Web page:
- God is watching what you do, even when no one else is. Even if you have the most boring job in the world, God is watching to see your attitude. "Work hard so God can say to you, 'Well done.' Be a good workman, one who does not need to be ashamed when God examines your work" (2 Timothy 2:15 LB).
- Your attitude determines your joy. A lousy job is a lousy job, but it's even worse when you complain about it. "The diligent find freedom in their work; the lazy are oppressed by work" (Proverbs 12:24 MSG). It's all in your attitude.
3. What is the Purpose of Work?
Society has taught us to define success by a person's job title and financial status. However, as a Christian, your purpose in working should be driven by more than just materialistic desire.
While there’s nothing wrong with hard work and financial success, the Bible is replete with warnings about the pitfalls of greed. Time and time again, Scripture stresses the importance of guarding against allowing money and possessions to become your goal and pursuit.
1st Timothy 6:9 reads, “But those who desire to be rich fall into temptation, into a snare, into many senseless and harmful desires that plunge people into ruin and destruction.” Mark 10:25 reads, “It is easier for a camel to go through the eye of a needle than for someone who is rich to enter the kingdom of God."
Instead, your work should be centered on glorifying God and serving others. Mark 12:30-31 reads, “Love the Lord your God with all your heart and with all your soul and with all your mind and with all your strength.’ The second is this: ‘Love your neighbor as yourself. There is no commandment greater than these.”
The way you carry yourself at work is a crucial aspect of loving God and loving neighbor. Instead of simply viewing your jobs as a means to an end, you are called to see your work as an opportunity to further the Kingdom of God by ministering to those around you.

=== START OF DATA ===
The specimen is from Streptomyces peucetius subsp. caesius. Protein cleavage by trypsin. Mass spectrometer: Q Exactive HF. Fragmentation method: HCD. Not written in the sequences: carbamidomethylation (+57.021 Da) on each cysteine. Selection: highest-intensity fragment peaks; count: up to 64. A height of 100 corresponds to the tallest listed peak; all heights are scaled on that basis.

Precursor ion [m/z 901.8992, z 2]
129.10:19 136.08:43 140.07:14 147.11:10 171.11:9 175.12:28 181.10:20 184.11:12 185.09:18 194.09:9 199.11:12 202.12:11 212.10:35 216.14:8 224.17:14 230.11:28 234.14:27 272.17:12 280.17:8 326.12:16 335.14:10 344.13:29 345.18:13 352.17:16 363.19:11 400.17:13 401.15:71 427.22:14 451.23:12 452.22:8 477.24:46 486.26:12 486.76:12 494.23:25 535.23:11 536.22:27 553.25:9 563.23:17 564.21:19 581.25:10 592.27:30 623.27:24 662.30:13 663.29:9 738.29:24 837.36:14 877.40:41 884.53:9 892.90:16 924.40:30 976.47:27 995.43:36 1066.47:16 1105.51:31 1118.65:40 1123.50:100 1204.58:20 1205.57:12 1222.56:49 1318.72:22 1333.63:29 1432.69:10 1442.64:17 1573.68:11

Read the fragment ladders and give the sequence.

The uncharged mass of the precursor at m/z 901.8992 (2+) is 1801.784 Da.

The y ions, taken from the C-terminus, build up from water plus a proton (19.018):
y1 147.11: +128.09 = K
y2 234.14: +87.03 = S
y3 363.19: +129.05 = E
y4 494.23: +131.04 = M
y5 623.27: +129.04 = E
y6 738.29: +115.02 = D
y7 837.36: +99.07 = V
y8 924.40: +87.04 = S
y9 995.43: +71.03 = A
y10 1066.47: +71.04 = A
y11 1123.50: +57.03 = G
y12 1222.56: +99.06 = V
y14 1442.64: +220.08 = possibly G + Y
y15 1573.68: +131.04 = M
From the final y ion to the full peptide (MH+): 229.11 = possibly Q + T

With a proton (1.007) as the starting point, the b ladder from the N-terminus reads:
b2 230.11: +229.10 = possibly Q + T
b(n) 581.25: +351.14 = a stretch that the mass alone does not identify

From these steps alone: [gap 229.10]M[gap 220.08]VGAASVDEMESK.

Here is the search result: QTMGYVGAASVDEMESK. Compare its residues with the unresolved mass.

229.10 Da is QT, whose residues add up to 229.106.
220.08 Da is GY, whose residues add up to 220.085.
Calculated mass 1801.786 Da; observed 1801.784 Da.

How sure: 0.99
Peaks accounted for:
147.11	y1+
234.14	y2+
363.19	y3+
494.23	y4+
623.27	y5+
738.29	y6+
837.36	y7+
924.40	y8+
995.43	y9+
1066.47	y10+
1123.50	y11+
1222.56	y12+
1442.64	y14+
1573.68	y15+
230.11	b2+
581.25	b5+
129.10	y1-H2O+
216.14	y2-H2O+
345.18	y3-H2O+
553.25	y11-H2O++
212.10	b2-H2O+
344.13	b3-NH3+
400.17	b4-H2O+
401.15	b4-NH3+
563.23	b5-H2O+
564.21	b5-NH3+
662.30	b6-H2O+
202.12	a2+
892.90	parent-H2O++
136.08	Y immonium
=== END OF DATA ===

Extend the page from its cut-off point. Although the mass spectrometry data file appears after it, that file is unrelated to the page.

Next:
John Piper, founder of DesiringGod.org, advises “Love. Serve others. Be the one who volunteers first to go get the pizza. To drive the van. To organize the picnic. Take an interest in others at work. Be known as the one who cares not just about the light-hearted weekend tales, but the burdens of heavy and painful Monday mornings. Love your workmates, and point them to the great Burden Bearer.”
4. Business With Integrity
As Christians, you’re called to be ambassadors of Christ and reflect Him with your life. This means that our conduct in the workplace should be defined by honesty, reliability, and trustworthiness. Strive to be dependant in the workplace and honest on the job.
Truett Cathy, the late founder of Chick-fil-A, put it this way: “I believe no amount of business school training or work experience can teach what is ultimately a matter of personal character. Businesses are not dishonest or greedy, people are. Thus, a business, successful or not, is merely a reflection of the character of its leadership.”
He also said, “As Christians, we have an obligation and responsibility to abide by the principles of the Bible.”
With God’s help, it is possible to be an image-bearer of Christ in the workplace — no matter how difficult. 1 Corinthians 10:31 reads, “So whether you eat or drink or whatever you do, do it all for the glory of God.”